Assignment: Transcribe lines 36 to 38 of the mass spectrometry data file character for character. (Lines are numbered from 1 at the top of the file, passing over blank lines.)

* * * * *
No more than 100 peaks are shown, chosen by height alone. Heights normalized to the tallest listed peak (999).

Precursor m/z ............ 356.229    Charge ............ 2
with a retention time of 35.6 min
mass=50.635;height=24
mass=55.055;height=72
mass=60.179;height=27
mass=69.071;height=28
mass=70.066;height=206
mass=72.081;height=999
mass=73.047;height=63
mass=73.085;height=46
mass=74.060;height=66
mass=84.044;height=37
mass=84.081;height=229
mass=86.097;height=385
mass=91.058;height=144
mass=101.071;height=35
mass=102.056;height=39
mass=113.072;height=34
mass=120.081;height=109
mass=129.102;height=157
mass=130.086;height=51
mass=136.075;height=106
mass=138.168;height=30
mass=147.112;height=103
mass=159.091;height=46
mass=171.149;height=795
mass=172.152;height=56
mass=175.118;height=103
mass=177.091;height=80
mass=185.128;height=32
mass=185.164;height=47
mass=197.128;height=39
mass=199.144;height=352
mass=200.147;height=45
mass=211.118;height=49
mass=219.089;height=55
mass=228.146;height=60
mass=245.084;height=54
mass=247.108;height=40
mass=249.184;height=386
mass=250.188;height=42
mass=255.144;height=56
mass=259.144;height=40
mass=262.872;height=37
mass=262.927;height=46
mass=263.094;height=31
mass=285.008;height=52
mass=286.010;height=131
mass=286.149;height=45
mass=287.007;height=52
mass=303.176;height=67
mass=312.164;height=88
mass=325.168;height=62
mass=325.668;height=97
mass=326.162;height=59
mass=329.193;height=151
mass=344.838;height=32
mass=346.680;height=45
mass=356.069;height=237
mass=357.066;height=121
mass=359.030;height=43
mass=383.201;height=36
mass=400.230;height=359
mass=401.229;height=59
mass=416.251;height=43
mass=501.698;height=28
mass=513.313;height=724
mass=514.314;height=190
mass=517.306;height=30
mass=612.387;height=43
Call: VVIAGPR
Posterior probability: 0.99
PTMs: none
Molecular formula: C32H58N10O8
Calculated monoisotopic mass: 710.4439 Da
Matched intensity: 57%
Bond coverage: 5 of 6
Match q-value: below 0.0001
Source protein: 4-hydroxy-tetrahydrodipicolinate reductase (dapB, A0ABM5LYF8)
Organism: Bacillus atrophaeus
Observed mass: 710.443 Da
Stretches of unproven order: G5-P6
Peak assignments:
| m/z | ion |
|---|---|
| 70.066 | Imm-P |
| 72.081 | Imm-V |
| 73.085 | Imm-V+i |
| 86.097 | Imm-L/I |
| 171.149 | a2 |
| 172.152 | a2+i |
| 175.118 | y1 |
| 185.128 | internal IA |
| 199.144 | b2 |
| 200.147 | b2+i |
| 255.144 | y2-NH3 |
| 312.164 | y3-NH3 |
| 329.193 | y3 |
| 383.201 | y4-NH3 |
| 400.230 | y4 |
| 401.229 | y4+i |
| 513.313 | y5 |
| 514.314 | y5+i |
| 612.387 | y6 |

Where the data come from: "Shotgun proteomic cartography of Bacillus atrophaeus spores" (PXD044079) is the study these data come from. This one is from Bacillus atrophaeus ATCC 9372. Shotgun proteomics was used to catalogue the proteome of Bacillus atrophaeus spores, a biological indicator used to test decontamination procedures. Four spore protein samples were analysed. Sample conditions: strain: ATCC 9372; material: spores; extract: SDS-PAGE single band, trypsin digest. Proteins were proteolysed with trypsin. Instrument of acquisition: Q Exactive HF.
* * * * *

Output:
mass=211.118;height=49
mass=219.089;height=55
mass=228.146;height=60